Implementing an acceptable evolution scenario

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By using the four action points presented in the previous chapters (reducing the consumption of energy, reducing its carbon content, managing fossil fuel supplies, and capturing and storing emitted CO2), it is possible to satisfy world energy needs, while keeping CO2 emissions within acceptable limits.

In order to demonstrate that it is feasible, let us examine evolution scenarios from now to 2050. The year 2050 represents a limit for any present extrapolation and is also an important landmark for the global CO2 balance. It is at this date at the latest that we need to stabilise the concentration of CO2 in the atmosphere (which requires, as it has already been mentioned, an action plan to be started now).

Starting from the present level of consumption (considering 2006 as the reference year), the BAU ('Business as usual') scenario, is obtained by extrapolating the present trends. According to this scenario, world energy consumption will double within less than fifty years, from 11.7Gtoe/year in 2006 to 22.7Gtoe/year in 2050. The major share (80%) is still supplied by fossil fuels; coal represents 30% of the primary energy supply, oil 32% and natural gas 22%. The corresponding CO2 emissions rise from 27.9 Gt/year in 2006 to 52 Gt/year in 2050. This scenario is clearly intolerable. However, it is not the most pessimistic one.

The second alternative (Alt) scenario aims to fulfil the same needs, but with an emission level reduced to 14.5 Gt/year in 2050, which is a reduction factor of 3.6 when compared with the reference scenario (BAU) (Figure 9.1).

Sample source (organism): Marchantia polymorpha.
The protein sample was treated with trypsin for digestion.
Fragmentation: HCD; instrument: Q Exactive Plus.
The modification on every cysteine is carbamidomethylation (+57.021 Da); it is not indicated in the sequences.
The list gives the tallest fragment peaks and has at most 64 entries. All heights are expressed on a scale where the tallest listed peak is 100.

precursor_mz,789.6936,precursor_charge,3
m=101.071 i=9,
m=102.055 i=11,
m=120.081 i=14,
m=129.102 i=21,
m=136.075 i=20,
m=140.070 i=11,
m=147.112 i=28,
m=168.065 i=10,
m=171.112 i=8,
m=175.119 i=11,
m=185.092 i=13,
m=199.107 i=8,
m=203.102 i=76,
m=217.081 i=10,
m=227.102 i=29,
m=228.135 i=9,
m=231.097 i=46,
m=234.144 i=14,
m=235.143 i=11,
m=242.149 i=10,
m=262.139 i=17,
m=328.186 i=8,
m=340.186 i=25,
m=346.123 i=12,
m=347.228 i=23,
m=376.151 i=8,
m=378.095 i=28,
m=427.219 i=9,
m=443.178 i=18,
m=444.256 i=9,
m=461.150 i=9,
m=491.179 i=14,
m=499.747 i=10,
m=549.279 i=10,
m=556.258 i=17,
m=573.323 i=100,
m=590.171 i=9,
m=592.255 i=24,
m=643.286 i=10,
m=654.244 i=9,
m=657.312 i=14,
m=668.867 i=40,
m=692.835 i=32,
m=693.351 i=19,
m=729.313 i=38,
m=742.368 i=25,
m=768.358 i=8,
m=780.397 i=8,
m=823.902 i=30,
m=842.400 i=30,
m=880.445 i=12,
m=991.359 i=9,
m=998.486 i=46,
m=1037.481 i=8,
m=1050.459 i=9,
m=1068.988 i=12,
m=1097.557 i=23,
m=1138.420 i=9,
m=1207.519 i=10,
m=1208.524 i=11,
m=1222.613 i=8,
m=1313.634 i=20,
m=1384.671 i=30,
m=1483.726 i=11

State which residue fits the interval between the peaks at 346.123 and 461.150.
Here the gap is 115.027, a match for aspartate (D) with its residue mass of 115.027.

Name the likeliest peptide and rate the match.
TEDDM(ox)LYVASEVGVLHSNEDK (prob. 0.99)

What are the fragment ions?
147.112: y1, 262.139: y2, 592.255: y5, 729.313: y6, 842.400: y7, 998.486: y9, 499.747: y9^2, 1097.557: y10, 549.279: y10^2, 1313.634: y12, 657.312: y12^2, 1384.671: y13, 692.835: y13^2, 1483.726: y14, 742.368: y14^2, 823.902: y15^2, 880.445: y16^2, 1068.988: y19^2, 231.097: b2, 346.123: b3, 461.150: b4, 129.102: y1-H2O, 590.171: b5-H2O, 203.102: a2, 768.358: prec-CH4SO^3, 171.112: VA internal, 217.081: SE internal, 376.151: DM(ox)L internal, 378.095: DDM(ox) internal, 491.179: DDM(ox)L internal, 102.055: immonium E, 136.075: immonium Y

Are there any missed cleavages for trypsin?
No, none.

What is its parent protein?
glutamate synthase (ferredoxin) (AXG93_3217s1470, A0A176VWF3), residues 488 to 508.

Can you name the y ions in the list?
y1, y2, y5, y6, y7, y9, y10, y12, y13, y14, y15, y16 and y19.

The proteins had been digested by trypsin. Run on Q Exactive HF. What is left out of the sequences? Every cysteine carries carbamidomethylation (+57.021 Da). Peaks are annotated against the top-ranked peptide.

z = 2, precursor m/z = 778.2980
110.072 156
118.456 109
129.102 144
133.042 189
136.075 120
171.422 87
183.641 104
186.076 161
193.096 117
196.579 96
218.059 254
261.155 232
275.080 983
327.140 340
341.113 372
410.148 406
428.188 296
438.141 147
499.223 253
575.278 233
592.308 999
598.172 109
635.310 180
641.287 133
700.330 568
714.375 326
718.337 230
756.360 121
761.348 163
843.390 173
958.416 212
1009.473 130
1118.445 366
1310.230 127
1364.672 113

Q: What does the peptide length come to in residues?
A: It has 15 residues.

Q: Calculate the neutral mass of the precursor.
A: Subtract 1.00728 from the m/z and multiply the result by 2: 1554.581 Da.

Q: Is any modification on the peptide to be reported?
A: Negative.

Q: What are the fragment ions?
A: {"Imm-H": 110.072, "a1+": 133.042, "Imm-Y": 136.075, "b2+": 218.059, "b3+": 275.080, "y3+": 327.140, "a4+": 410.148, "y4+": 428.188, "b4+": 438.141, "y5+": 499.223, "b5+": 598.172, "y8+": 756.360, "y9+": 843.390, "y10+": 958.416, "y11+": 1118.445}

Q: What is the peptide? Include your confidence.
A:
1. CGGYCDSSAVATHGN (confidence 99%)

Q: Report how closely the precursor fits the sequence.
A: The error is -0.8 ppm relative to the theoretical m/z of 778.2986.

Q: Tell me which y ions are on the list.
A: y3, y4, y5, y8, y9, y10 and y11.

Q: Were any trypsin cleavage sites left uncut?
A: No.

The Alt scenario is obtained by acting upon the four points described previously:

- Improving the energy efficiency results by 2050 in reducing by 44% the annual energy consumption (when compared with the BAU scenario), from a consumption of 22.7Gtoe/year to a consumption of 12.6 Gtoe/year.

- The total share of fossil fuels decreases from 80 to 59%.

D Renewables

+ nuclear M Natural gas 0 Coal

S oil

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Figure 9.1 Comparison between the reference (BAU) scenario and the alternative (Alt) scenario

- Coal consumption is divided by three as compared with the BAU scenario and represents only 16% of the total energy consumption in the Alt scenario.

- The consumption of hydrocarbons, although strongly reduced when compared with the BAU scenario, remains still close to the present level, with a significant increase in the share of natural gas, which implies a significant effort to maintain the corresponding level of production.

The Alt scenario is consistent with the assumption of oil consumption reaching a ceiling before 2050, declining later, and coming back to a level lower than the present one by 2050. It implies the use of oil mainly for engine fuels production to achieve a large reduction in demand and the need to develop alternatives (biofuels, plug-in hybrids and possibly hydrogen as an energy vector by 2050).

The consumption of natural gas is supposed to increase until 2030 and then to become stable according to a consumption plateau.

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